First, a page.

At a 2014 trial court hearing, Lindsey testified that Whetstone High had an unwritten protocol to search all unattended book bags to identify owners and ensure the contents were not dangerous. The protocol was based on “current events and safety concerns,” he said, and estimated that he searched 15 to 20 bags a day because either a bag was suspected of containing contraband or it was left unattended.

Prosecutors described the school’s protocol as a “special needs search.” The Supreme Court explained that the Fourth Amendment considers a search reasonable if there is “individualized suspicion of wrongdoing.” However, a special need arises in cases where a person’s privacy interest is minimal and an important governmental interest would be jeopardized without the ability to search. A special needs search is reasonable without any suspicion of a crime.

The Court recognized that the U.S. Supreme Court in its 1985 New Jersey v. T.L.O. decision upheld a warrantless search in a case where a teacher suspected a student of smoking because schools presented a special needs setting. At the principal’s office, the principal took the student’s purse, opened it, and discovered cigarettes, marijuana, and other drug paraphernalia. The state charged the student with delinquency and she moved to have the evidence suppressed, claiming the search violated her rights.

The U.S. Supreme Court allowed the search, ruling the principal needed to balance a student’s right to privacy in certain property, which could contain highly personal items like photos and diaries, against the “substantial interest of teachers and administrators in maintaining discipline in the classroom and on school grounds.”

The Ohio Supreme Court’s opinion also recognized the U.S. Supreme Court in Vernonia School Dist. 47J v. Acton and in Bd. of Edn. of Indep. School Dist. No. 92 of Pottawatomie Cty. v. Earls extended the use of special needs searches to the random drug testing of students in sports and extra-curricular activities. Unlike its holding in T.L.O., the U.S. Supreme Court’s consideration of student drug testing in Acton and Earls was not based on individualized suspicion of drug use. Instead, the court used a test that balanced the schools’ interest in drug testing students against the intrusion of the students’ privacy in doing so.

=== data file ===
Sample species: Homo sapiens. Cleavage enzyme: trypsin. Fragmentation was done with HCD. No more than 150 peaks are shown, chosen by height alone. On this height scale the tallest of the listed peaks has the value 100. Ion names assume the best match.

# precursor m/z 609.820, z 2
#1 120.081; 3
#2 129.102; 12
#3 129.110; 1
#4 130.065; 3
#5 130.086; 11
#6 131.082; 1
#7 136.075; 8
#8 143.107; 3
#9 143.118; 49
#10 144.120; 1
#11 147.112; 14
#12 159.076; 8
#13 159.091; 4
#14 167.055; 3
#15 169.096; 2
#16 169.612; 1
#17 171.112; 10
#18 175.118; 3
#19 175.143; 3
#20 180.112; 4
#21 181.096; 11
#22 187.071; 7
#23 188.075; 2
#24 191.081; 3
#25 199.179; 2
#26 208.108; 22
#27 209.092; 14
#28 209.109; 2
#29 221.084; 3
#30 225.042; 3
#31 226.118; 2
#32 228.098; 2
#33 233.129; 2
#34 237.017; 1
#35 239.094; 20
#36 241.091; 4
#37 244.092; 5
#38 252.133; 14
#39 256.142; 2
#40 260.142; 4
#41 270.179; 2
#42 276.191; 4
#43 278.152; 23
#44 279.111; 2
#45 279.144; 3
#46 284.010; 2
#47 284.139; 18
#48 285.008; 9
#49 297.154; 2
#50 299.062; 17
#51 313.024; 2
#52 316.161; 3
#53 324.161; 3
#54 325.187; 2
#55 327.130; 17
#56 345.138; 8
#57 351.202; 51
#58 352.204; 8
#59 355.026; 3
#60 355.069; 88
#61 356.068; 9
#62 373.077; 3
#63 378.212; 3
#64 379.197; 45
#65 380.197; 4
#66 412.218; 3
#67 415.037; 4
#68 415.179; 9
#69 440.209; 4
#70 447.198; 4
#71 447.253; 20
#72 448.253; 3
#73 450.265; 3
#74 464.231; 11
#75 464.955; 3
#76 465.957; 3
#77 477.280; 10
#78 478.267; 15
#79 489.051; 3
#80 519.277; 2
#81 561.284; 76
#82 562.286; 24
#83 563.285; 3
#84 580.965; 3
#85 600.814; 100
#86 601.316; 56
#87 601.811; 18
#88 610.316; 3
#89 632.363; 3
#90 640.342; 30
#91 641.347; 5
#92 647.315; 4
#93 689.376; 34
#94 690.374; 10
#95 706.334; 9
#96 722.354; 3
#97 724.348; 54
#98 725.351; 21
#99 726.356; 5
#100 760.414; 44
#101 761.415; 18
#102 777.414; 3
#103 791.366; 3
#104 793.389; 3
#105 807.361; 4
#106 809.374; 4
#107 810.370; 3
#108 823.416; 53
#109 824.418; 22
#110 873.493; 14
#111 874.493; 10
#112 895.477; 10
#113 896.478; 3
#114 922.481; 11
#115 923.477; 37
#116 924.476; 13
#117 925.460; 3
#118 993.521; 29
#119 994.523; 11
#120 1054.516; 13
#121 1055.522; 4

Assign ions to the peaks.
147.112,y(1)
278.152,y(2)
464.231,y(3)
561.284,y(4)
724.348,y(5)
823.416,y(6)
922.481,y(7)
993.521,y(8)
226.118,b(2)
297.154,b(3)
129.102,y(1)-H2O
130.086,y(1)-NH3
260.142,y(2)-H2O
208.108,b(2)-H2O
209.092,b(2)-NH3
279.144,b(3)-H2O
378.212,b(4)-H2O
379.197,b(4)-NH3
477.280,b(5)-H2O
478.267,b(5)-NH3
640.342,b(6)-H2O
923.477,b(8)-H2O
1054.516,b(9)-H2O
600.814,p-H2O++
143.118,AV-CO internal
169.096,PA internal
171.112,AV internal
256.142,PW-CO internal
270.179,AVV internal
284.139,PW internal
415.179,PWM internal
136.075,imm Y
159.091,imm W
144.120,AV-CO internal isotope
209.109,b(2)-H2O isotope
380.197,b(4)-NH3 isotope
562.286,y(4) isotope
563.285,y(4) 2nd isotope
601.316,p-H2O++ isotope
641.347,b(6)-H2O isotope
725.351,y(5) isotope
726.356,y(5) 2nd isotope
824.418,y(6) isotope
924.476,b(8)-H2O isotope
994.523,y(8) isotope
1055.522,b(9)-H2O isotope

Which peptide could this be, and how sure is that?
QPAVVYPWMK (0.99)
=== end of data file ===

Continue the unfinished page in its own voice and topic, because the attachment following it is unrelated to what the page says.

Justice Kennedy explained that in both cases the U.S. Supreme Court held that the diminished expectation of student privacy for being a student and being involved in voluntary activities gave way to the school’s compelling interest in deterring drug use by school children so the drug tests are appropriate special needs searches.

Court Uses Balancing Test to Evaluate Whetstone’s Search Protocol
The Ohio Supreme Court found that unlike the student smoker accused of violating a school rule in T.L.O., Lindsey and the Columbus Whetstone principal began searching Polk’s bag without suspecting him of any rule violation or crime. While the T.L.O. opinion would not directly support Whetstone’s procedure, the Court wrote that the logic of the balancing test used in Acton and Earls was instructive in determining if the school’s search of the unattended book bag was constitutional.

The opinion recognized that the school shootings at Columbine High School in Colorado, Sandy Hook Elementary School in Connecticut, Virginia Tech University, and elsewhere have made school security a fundamental value, and it notes the U.S. Department of Homeland Security’s “See Something, Say Something” campaign warns people to be suspicious of unattended luggage.

Whetstone’s search protocol was born from these concerns, the opinion stated, and supports “the compelling governmental interest in public-school safety by helping to ensure that the contents of the bags are not dangerous and in turn that Whetstone’s students remain safe from physical harm.”